The government has failed to publish a report from its own consultation into the EBacc launched a year ago, with unions and campaigners calling on ministers to “come clean” and reveal the findings.
The Department for Education (DfE) launched a three-month long consultation on this day last year about making 90 per cent of pupils study the English Baccalaureate (EBacc) curriculum, with a report set to be published in spring 2016.
Yet six months on the Association of Teachers and Lecturers (ATL), as well as the Bacc for the Future campaign, have urged the DfE to release the results of feedback from parents, pupils, teachers and employers on the performance measure.
Mary Bousted, general secretary of ATL, said: “What has the government got to hide? Why has it failed to produce a report on its own consultation on the EBacc?
“The EBacc, and the way it narrows the curriculum, will have a huge impact on the majority of children, so the government needs to come clean on the result of its consultation. Is it going to force 90 per cent of children to study this narrow range of academic subjects at GCSE?”
The EBacc, first introduced in 2010, is a performance measure for ranking schools whose pupils secure a grade C or above across five “core” academic subjects: English, mathematics, history or geography, the sciences and a language. This year 39.6 per cent of pupils took the EBacc subjects, compared to 23 per cent in 2012.
The original consultation document, signed off by former education secretary Nicky Morgan, said: “Instead of taking these core academic subjects, thousands of pupils were pushed to take so-called ‘equivalents’ – poor quality vocational qualifications, many of which counted for nothing when it came to progressing to post-19 education or training […] a testament to the soft bigotry of low expectations that dominated educational thinking at the start of the millennium.”
Yet critics of the EBacc have said that many countries lauded by the DfE for their strong performance in the “core” subjects, such as Finland, Germany, Shanghai and Ontario, also have a high proportion of students taking arts and creative subjects.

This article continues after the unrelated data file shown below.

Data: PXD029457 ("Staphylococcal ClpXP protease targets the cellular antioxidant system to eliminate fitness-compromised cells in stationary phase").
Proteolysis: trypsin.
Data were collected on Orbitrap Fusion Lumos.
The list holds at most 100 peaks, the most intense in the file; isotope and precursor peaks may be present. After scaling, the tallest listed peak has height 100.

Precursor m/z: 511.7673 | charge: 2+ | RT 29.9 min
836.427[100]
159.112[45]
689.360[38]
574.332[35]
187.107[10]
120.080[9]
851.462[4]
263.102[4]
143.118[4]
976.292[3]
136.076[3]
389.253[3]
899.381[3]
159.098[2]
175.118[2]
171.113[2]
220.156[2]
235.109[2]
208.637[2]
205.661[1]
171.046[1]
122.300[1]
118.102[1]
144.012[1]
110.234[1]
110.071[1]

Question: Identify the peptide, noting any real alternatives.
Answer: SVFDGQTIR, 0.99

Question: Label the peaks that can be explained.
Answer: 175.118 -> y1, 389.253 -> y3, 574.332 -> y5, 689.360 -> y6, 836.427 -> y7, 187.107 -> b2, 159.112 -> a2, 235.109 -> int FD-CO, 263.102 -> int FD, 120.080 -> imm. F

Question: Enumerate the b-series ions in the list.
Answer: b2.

Although the consultation said there was time within the EBacc measure “for most pupils to study other valuable subjects, including religious studies, arts subjects, or vocational and subject disciplines”, this has been disputed by some industry leaders.
Sue Wyatt, chair of One Dance UK and part of the anti-EBacc Bacc for the Future campaign, said: “The Ebacc consultation is a vital part of the process of ensuring accountability measures still enable all schools to meet the needs and aspirations of all their pupils and the lack of response by the government is hindering the process.
“We are deeply concerned about the effect the EBacc is already having on arts education at GCSE and specifically the take-up of dance. In the last year alone, the number of young people taking Dance GCSE has fallen by 9 per cent.”
This year’s GCSE results saw an eight per cent decline in creative arts and technical subjects and a 1.7 per cent decline in the number of pupils taking at least one arts-based GCSE.
But previous Schools Week analysis has shown that more pupils took music and drama A-level in England than in the rest of the UK this year, suggesting the EBacc is not the only factor driving down uptake.
Nigel Carrington, vice-chancellor of the University of the Arts London (UAL), said: “These figures show that the talent pipeline into the creative industries is beginning to run dry, thanks to the EBacc.
“What schools feel today will be felt at UAL next year, and in the creative industries in five years’ time. This will reduce Britain’s competitiveness and lock a generation of talented people out of one of our most successful industries.”
The DfEsaid its findings would be published in due course. Adding: “There is no evidence that entries in arts subjects have declined as a direct result of the introduction of the EBacc performance measure – since the introduction of the Ebacc, entries into arts subjects have actually risen.
“As part of our drive to extend opportunity for all, we want all pupils to have access to an excellent, well-rounded education, and we are clear that studying music and the arts are a key part of this. We expect all schools to offer options outside the EBacc, so that pupils have the opportunity to study subjects that reflect their own individual interests and strengths.”